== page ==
NFL tells teams that players won't be tested for HGH right now

The NFL issued a memo Friday informing teams that there will be no testing for human growth hormone at the start of the 2011 season, according to a document obtained by NFL Network's Albert Breer.

In the document sent to the league's management council and to all 32 teams, NFL lead counsel Jeff Pash said a disagreement with the players' union over testing procedures will prevent the program from starting before Week 1.

"Although the CBA reflects a commitment to implement (HGH) testing by the start of the 2011 regular season, it is apparent that we will be unable to do so because of the Union's continued refusal to accept the validity of the tests developed by the World Anti-Doping Agency that are used in Olympic sports and minor league baseball," Pash said.

When the league and NFL Players Association struck a new collective bargaining agreement, blood testing for human growth hormone was part of the deal -- but only if the union agreed to the methods.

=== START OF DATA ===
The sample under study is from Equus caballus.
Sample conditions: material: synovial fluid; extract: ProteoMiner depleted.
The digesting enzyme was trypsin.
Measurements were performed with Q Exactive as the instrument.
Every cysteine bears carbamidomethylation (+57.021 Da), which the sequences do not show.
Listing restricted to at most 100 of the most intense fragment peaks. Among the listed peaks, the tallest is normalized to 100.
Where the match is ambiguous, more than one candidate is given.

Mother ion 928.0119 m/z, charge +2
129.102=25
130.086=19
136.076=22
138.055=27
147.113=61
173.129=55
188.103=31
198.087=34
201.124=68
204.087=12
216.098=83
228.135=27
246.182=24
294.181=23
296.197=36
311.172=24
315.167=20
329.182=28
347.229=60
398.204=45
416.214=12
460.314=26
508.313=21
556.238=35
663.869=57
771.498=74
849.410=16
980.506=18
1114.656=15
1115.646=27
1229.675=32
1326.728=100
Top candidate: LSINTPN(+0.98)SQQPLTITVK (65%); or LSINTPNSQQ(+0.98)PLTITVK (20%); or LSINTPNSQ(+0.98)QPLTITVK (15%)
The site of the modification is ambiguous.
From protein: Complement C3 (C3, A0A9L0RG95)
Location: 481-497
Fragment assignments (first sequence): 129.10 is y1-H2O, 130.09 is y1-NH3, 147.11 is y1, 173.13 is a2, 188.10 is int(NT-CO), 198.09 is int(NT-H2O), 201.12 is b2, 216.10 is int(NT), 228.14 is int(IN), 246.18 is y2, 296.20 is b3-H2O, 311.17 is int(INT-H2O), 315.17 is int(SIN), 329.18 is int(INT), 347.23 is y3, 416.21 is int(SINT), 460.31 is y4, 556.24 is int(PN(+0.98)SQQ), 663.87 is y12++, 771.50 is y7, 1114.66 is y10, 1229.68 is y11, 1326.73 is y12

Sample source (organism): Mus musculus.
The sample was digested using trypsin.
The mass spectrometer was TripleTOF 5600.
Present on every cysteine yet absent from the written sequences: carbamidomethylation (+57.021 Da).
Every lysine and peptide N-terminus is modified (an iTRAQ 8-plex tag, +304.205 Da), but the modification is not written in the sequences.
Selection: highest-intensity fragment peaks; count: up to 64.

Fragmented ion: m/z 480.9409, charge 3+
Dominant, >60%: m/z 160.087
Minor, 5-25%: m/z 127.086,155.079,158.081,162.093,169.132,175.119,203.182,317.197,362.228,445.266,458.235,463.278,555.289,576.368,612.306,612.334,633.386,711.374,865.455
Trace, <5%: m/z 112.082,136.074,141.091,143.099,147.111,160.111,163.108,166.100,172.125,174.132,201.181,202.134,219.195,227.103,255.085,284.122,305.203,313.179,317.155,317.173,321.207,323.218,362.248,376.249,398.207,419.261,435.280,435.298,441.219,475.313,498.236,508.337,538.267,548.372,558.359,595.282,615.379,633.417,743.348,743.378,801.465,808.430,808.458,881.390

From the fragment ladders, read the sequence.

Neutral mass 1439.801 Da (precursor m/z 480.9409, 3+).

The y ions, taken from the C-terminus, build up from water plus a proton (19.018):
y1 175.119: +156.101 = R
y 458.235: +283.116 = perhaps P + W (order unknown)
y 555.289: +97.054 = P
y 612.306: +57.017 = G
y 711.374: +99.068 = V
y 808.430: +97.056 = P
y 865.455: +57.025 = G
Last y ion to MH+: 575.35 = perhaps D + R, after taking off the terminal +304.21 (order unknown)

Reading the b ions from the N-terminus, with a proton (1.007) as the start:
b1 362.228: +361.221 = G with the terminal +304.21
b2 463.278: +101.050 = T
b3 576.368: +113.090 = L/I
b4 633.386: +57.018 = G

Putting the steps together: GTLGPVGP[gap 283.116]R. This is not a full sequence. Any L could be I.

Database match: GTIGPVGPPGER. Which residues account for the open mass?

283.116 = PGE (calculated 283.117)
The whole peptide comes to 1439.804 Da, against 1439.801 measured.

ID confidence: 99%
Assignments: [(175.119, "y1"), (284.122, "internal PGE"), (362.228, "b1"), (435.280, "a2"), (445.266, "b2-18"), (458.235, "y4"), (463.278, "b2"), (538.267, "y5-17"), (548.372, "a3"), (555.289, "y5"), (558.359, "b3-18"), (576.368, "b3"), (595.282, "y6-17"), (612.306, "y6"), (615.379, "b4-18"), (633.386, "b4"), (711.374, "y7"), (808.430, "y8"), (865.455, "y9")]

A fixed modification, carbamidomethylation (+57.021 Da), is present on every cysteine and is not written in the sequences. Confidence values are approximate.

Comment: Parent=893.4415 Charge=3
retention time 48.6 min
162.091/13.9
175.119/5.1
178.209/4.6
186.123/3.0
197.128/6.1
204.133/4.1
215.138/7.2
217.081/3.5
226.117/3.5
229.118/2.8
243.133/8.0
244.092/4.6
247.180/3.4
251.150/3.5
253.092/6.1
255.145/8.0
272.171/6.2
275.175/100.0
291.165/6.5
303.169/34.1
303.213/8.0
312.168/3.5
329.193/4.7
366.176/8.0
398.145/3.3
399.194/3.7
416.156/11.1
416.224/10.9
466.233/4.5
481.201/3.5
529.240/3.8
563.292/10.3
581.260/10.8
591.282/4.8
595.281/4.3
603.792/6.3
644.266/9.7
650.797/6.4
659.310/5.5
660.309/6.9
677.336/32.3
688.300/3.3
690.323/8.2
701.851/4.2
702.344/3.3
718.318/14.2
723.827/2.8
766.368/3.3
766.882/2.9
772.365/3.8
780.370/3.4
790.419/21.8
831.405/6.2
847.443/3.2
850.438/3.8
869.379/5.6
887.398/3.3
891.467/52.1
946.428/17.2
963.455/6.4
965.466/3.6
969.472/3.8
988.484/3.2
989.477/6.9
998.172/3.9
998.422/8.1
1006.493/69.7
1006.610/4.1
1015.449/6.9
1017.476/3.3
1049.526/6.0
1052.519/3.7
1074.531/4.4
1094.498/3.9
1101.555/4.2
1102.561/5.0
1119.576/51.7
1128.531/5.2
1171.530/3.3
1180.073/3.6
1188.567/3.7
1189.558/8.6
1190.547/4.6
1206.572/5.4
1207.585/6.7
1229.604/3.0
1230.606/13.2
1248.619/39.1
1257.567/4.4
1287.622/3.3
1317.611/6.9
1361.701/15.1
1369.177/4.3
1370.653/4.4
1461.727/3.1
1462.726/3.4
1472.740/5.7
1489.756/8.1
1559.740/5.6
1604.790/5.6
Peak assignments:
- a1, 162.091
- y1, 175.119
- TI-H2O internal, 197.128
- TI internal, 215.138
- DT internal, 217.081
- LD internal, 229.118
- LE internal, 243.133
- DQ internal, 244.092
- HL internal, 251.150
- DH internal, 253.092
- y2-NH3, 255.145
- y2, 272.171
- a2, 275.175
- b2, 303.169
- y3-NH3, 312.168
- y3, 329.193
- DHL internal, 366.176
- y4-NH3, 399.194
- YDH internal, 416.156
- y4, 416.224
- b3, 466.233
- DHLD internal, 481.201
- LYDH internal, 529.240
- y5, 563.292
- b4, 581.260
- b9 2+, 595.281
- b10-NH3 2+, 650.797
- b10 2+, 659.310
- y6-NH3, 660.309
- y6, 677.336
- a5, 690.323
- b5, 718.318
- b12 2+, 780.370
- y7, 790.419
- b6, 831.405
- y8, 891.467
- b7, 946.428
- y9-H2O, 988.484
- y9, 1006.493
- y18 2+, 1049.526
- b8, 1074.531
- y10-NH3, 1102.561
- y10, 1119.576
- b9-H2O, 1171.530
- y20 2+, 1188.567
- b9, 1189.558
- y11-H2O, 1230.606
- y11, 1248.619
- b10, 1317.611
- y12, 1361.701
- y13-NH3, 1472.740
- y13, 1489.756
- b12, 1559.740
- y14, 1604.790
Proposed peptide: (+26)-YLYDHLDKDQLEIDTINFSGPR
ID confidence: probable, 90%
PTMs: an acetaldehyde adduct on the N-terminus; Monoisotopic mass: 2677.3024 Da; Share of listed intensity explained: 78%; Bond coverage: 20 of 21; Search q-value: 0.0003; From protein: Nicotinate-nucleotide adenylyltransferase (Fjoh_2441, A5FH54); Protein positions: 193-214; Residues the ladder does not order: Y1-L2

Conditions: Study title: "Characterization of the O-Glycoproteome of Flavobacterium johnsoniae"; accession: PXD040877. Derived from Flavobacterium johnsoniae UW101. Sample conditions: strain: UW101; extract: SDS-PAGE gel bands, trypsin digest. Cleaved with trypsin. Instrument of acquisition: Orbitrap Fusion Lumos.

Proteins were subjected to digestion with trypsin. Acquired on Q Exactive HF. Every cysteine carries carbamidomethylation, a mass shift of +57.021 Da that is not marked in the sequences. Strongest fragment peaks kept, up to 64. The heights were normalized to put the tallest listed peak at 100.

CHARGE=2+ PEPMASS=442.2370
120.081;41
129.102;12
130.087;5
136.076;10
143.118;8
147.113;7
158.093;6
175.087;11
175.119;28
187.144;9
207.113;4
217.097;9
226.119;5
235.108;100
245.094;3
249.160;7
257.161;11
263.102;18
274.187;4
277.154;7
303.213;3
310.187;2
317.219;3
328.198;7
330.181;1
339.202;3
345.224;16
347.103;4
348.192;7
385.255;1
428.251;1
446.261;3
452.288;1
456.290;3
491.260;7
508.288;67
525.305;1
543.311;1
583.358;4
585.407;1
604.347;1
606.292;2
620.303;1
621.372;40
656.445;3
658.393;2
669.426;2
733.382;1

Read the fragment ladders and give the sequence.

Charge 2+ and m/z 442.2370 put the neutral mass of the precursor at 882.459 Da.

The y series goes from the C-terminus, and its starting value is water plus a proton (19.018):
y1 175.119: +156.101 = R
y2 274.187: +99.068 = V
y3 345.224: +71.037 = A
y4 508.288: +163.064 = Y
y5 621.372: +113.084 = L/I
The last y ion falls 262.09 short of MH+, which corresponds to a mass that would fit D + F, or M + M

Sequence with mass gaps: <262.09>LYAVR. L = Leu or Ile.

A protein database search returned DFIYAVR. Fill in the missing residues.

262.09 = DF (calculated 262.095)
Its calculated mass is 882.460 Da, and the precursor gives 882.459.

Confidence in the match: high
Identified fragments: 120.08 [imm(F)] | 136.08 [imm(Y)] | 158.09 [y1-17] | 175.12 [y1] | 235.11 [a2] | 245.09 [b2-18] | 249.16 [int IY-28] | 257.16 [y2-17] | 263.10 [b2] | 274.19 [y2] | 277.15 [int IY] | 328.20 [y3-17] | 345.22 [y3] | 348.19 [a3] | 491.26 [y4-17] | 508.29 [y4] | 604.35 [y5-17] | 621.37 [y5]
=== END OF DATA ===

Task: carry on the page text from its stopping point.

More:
The union hasn't agreed, however, saying last week that it needs more information on the safety and reliability of the tests from the World Anti-Doping Agency.

"We have little to no information on the fundamental aspects of WADA's HGH testing protocol or reliability," union spokesman George Atallah said. "We have an obligation to keep the game clean and safe, but we also have an obligation to a fair and safe testing process."

The NFL would be the first of the major American professional sports leagues to implement HGH testing.

Pash also sent the teams some documents which he said address the union's questions, including: the process for drawing blood; how the blood samples will be shipped to testing laboratories; the labs the league is proposing to use; and, the manner in which thresholds for positive tests will be determined.

NFL Commissioner Roger Goodell sent a letter to NFLPA executive director DeMaurice Smith on Tuesday reiterating the league's eagerness to implement HGH testing.

"The critical point in my view," Goodell wrote, "is that we now reaffirm our commitment to using the best science available, whether for HGH, steroids or any other prohibited substance. This principle has been and must remain at the heart of our programs."

On Wednesday, the union canceled its regularly scheduled conference call with its executive committee because of logistical problems associated with the final preseason games. One of the topics the player representatives planned to discuss was HGH testing.

The Associated Press contributed to this report.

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